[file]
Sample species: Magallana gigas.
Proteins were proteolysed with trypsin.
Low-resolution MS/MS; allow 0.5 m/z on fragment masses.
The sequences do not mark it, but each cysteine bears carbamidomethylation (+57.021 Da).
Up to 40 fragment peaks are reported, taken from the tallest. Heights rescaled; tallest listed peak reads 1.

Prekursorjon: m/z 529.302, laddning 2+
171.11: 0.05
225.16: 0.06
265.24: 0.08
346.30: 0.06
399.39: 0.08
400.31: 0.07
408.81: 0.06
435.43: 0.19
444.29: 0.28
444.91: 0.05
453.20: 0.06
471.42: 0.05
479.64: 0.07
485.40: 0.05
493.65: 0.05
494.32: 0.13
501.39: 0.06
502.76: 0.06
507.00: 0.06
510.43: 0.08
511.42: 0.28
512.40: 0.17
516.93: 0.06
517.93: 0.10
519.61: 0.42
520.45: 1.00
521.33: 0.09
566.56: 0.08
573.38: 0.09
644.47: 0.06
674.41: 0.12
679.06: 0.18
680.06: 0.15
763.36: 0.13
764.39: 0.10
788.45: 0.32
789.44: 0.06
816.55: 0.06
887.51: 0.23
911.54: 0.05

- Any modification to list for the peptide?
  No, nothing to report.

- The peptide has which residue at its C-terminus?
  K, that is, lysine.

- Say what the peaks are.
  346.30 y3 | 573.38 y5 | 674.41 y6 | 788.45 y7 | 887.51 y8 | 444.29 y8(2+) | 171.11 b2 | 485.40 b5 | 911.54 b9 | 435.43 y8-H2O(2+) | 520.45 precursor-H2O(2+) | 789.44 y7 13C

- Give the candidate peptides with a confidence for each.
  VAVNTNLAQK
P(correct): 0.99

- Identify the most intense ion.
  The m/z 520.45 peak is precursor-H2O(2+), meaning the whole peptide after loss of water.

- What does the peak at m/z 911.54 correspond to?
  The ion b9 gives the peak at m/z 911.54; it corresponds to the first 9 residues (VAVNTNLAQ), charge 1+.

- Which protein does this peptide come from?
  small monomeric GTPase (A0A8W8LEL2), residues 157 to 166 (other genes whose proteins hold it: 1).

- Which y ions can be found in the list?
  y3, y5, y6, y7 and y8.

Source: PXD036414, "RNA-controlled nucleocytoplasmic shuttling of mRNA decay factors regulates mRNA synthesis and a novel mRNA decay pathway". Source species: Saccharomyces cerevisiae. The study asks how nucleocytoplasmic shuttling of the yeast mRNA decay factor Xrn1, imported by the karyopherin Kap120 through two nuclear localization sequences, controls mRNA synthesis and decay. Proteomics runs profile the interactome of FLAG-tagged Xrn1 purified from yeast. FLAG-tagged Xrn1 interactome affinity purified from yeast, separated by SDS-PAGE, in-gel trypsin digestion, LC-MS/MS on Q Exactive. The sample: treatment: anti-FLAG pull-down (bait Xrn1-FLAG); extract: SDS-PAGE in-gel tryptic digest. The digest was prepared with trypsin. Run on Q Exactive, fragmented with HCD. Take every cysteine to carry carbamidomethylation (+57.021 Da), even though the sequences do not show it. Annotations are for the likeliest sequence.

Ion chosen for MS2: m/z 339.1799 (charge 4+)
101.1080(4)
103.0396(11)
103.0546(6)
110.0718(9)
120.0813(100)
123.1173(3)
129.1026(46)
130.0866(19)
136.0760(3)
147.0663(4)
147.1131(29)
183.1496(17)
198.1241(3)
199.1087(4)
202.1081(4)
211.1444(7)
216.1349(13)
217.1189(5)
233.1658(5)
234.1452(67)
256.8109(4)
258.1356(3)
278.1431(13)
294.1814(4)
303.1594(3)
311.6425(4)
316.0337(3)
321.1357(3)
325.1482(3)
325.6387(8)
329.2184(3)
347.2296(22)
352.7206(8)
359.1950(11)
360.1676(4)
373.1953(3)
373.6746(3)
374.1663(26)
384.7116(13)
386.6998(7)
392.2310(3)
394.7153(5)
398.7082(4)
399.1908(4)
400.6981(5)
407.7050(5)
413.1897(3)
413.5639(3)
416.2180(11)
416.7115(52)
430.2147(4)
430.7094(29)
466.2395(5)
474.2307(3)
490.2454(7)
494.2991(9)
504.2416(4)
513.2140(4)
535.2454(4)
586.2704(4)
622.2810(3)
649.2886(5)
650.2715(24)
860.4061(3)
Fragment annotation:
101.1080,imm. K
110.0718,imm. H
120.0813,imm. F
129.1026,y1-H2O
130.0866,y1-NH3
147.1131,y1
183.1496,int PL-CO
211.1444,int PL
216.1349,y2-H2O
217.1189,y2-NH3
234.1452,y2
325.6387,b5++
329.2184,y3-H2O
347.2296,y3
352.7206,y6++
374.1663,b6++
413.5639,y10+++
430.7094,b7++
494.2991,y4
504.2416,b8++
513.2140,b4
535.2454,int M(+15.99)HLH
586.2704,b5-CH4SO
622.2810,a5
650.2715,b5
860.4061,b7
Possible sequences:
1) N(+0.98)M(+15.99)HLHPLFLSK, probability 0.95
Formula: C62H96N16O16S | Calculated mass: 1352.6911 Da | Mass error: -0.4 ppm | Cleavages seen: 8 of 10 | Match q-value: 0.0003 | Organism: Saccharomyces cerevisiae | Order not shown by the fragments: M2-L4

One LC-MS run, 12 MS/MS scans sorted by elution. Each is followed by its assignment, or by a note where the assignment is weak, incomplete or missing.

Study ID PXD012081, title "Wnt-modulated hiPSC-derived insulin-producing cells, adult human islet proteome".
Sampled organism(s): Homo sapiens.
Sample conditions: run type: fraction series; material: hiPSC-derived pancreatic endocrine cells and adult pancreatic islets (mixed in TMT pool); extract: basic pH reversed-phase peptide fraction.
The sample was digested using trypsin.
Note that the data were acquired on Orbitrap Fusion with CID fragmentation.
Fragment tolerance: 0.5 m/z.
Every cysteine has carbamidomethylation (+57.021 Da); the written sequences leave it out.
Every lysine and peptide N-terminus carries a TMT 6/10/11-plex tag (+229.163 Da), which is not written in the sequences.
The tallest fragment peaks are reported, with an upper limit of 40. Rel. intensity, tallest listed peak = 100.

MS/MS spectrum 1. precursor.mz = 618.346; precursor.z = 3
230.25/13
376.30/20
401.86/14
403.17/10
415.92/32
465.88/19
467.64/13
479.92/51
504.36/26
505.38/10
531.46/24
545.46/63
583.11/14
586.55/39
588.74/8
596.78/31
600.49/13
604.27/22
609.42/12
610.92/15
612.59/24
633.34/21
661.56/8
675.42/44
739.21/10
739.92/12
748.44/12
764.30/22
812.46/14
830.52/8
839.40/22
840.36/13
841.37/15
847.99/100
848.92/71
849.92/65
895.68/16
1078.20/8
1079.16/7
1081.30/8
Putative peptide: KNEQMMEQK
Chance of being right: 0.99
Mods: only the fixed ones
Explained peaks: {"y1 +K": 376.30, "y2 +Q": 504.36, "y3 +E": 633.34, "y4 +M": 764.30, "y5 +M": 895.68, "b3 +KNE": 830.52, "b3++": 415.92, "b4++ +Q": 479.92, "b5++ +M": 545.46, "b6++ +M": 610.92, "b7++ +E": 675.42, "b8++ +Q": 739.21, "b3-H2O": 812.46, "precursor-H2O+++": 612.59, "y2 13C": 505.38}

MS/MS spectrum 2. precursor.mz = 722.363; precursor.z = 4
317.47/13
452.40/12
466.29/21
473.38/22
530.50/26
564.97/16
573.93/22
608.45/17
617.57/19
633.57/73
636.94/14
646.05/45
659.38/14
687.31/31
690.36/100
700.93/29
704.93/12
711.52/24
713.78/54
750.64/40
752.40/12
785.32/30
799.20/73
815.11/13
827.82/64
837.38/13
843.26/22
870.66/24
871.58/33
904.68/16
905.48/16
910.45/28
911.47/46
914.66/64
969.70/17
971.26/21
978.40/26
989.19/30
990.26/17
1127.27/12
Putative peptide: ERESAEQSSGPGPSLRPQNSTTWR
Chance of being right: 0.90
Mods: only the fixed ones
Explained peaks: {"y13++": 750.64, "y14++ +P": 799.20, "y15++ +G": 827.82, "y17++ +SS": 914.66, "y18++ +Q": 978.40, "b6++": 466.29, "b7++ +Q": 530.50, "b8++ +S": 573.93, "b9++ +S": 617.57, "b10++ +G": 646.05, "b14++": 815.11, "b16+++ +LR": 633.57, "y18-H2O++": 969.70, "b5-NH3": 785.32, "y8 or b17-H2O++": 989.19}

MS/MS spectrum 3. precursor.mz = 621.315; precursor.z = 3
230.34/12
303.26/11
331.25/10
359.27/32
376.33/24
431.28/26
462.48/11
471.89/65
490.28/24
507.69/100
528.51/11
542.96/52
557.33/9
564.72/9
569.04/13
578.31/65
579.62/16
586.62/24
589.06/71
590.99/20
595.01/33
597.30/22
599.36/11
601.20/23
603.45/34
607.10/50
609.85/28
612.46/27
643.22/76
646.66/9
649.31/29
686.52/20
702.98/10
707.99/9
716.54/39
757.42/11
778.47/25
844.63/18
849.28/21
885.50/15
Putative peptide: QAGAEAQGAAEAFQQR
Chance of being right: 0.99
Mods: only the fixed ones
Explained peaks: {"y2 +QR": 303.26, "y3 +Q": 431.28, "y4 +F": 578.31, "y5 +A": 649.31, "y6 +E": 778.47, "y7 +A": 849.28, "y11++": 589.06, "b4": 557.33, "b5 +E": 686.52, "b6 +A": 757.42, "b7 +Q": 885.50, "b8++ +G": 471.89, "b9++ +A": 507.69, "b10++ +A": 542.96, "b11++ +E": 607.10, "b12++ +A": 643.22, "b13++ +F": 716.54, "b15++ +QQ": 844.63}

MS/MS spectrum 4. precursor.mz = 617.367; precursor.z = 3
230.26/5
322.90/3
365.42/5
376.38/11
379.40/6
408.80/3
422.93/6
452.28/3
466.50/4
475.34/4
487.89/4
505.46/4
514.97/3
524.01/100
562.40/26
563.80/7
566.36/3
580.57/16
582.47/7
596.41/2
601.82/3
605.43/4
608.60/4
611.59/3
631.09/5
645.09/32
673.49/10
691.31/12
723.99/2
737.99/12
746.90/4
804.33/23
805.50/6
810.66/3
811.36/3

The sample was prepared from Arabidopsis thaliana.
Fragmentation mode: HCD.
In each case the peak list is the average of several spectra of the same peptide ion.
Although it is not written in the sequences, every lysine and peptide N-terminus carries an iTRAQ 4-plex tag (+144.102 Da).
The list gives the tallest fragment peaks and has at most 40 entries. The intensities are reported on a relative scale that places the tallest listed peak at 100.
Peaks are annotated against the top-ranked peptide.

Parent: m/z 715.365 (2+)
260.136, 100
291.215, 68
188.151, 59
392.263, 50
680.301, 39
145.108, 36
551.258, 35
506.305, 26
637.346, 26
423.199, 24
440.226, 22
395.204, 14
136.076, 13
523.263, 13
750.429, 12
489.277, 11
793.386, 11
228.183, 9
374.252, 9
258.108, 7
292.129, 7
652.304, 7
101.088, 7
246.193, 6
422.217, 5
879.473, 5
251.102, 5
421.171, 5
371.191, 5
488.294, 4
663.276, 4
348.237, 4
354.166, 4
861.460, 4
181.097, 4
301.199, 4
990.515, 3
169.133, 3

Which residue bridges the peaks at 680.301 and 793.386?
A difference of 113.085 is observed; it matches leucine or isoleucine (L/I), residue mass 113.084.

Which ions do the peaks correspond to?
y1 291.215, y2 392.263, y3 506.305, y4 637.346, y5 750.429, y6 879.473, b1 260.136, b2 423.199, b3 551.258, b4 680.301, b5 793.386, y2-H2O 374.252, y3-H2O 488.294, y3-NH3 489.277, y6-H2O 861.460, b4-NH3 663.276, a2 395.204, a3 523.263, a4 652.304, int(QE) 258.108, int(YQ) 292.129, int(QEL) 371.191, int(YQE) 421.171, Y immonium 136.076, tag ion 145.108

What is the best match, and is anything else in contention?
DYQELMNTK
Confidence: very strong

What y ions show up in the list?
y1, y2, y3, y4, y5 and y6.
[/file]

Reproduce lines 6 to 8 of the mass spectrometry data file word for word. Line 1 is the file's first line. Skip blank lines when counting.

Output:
Prekursorjon: m/z 529.302, laddning 2+
171.11: 0.05
225.16: 0.06